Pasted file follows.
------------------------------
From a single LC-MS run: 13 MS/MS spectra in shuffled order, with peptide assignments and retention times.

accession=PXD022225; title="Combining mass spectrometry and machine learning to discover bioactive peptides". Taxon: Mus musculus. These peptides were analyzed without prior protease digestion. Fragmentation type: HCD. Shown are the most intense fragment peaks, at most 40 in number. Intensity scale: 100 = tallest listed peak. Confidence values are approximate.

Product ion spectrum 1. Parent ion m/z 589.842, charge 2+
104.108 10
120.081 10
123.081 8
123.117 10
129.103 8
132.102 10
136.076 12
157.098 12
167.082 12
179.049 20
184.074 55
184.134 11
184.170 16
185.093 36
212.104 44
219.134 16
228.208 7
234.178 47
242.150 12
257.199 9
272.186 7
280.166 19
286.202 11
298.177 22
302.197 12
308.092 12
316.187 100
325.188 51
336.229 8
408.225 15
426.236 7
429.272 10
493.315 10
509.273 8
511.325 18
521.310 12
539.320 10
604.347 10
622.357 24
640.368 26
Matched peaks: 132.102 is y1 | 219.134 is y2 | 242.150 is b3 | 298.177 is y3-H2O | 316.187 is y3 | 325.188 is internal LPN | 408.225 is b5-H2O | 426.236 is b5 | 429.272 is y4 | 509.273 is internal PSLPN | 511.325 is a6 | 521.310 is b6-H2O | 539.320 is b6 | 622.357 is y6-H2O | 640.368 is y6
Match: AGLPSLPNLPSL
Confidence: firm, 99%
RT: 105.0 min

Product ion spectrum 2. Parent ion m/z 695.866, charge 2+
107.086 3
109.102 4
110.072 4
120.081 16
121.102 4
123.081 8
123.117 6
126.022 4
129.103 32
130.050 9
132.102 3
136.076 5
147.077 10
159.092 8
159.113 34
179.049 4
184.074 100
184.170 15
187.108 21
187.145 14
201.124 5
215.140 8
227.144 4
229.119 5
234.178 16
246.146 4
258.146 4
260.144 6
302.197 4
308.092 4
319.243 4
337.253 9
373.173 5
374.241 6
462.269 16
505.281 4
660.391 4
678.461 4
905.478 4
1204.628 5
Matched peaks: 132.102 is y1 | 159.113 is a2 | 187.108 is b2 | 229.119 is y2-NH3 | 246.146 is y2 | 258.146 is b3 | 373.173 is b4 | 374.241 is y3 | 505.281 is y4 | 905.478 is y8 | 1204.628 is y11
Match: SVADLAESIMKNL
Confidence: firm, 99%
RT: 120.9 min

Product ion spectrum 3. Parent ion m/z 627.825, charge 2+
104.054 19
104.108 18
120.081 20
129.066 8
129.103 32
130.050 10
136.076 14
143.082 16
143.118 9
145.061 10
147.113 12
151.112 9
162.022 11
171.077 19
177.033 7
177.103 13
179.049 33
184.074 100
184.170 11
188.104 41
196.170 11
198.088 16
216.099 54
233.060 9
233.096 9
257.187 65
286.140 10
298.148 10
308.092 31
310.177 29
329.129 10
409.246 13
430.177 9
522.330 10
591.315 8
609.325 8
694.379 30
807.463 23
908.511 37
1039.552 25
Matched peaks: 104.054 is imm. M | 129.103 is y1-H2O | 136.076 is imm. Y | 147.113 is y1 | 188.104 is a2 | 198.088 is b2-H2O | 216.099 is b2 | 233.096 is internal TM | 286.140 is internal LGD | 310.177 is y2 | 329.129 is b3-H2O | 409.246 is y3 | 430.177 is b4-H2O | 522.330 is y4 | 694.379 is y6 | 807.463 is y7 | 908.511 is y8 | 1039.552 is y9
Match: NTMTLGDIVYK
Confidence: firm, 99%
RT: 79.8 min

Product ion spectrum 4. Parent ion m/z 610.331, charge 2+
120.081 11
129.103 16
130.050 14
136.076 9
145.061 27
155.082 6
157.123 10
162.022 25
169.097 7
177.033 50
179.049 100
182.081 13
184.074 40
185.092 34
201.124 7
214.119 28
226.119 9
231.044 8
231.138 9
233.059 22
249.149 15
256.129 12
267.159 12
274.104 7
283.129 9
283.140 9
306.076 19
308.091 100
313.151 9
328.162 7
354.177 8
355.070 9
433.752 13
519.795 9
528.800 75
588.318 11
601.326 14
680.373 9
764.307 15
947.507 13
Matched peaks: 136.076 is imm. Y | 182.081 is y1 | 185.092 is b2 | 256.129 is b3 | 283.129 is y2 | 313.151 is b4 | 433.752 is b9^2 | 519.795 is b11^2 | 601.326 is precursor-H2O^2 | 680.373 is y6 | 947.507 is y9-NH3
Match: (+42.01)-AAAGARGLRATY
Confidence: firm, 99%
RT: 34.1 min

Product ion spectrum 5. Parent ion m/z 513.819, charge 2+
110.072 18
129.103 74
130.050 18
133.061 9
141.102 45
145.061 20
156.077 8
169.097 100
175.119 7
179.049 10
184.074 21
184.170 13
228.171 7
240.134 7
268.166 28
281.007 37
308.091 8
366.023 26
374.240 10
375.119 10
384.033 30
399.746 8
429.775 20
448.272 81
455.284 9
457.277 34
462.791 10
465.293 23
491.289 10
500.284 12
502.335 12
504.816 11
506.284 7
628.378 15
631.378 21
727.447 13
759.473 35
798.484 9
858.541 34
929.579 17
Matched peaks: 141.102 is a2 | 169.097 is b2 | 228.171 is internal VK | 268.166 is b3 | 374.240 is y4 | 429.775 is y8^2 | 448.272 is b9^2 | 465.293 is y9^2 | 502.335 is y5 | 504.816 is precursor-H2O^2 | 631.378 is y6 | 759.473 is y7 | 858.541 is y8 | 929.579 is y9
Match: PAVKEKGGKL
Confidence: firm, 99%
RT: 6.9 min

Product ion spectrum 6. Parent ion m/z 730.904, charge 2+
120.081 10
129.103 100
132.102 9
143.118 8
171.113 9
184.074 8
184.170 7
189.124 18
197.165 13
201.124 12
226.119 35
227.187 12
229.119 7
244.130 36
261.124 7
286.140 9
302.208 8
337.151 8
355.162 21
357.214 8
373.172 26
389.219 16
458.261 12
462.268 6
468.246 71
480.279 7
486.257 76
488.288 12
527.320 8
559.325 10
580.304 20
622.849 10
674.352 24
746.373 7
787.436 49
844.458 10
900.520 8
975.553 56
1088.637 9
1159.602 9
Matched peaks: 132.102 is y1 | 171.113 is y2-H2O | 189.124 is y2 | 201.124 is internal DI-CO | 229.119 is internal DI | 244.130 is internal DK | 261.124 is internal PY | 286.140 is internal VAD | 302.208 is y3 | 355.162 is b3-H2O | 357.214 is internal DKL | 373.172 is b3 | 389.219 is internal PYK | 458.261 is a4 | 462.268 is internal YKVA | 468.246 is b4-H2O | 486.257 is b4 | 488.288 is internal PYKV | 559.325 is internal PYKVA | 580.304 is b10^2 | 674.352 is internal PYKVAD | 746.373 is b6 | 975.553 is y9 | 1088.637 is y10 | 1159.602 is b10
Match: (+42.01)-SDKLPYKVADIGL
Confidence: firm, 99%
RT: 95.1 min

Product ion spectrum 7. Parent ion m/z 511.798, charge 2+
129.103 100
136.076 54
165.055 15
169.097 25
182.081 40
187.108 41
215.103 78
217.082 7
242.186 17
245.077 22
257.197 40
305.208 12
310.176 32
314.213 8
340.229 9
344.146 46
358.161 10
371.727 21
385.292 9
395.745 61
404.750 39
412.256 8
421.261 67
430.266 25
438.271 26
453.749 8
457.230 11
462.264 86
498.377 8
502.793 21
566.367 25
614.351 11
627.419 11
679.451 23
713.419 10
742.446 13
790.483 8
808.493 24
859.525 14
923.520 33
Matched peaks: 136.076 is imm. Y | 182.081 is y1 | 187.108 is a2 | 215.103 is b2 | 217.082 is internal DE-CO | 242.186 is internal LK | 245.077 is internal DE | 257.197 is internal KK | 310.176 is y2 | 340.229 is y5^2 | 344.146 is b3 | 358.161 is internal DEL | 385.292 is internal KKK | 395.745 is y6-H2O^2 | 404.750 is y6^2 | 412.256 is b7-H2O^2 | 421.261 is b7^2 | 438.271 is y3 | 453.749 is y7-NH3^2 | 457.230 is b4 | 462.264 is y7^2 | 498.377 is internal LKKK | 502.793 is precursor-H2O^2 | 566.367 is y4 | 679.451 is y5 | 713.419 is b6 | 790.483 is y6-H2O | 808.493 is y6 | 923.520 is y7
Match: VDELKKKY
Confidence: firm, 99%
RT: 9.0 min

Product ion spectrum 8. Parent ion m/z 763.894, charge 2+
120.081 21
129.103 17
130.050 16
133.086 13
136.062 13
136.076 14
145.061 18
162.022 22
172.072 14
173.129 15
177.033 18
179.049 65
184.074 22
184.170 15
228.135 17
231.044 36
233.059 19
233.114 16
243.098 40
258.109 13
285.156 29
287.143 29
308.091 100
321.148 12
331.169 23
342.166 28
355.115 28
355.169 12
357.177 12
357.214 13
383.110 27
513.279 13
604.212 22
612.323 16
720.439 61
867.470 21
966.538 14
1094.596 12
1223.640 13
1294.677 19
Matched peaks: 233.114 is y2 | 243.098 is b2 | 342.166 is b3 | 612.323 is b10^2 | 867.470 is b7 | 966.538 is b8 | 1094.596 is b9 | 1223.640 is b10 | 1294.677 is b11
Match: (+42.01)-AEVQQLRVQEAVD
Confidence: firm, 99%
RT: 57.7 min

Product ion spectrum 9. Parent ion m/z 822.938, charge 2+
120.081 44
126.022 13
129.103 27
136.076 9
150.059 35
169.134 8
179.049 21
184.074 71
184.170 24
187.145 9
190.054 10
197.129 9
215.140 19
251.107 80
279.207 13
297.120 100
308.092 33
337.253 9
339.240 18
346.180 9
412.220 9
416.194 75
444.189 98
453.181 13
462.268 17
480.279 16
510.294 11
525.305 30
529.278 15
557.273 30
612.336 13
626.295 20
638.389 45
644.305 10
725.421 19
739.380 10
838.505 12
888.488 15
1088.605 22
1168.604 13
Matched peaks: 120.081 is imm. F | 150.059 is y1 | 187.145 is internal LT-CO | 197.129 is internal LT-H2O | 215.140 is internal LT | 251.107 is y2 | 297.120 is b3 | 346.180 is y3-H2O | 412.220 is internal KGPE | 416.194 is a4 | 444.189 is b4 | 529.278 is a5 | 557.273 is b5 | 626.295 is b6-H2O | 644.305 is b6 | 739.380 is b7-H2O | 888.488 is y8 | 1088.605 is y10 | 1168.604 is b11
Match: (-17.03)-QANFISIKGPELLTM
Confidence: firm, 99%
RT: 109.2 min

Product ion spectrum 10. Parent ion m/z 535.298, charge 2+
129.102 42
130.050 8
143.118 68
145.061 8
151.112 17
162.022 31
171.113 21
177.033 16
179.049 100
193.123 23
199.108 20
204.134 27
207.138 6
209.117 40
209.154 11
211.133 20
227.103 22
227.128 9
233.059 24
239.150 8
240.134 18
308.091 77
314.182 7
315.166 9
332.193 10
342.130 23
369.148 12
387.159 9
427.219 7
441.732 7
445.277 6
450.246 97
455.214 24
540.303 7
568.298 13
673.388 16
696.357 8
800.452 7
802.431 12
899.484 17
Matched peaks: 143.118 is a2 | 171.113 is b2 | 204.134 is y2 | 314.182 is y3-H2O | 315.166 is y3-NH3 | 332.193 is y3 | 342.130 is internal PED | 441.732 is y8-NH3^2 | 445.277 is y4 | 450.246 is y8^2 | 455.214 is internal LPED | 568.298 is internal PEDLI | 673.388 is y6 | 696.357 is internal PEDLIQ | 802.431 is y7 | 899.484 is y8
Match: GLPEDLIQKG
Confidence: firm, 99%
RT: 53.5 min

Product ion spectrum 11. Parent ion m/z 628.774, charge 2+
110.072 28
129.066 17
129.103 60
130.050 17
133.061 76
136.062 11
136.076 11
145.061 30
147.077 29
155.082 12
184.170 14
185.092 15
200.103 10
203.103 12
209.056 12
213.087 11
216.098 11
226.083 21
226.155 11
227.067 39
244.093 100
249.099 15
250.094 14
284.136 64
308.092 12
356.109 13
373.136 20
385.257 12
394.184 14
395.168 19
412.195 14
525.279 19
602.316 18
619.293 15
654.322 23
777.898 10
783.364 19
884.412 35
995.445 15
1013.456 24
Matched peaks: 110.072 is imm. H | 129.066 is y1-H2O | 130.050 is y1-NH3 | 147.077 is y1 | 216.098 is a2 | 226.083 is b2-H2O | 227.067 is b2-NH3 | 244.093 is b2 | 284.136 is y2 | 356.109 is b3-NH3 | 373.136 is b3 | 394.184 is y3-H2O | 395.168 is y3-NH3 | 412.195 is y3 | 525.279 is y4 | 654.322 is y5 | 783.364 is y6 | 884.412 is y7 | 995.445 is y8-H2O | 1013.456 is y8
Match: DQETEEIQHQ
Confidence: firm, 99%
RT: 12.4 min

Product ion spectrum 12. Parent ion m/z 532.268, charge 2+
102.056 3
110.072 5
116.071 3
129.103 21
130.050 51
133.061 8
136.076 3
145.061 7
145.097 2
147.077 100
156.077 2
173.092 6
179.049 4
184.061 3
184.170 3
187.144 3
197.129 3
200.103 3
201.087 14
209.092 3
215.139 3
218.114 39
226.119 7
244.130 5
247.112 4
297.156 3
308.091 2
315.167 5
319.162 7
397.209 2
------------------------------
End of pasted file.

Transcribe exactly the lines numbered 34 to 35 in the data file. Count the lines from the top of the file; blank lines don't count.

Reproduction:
426.236 7
429.272 10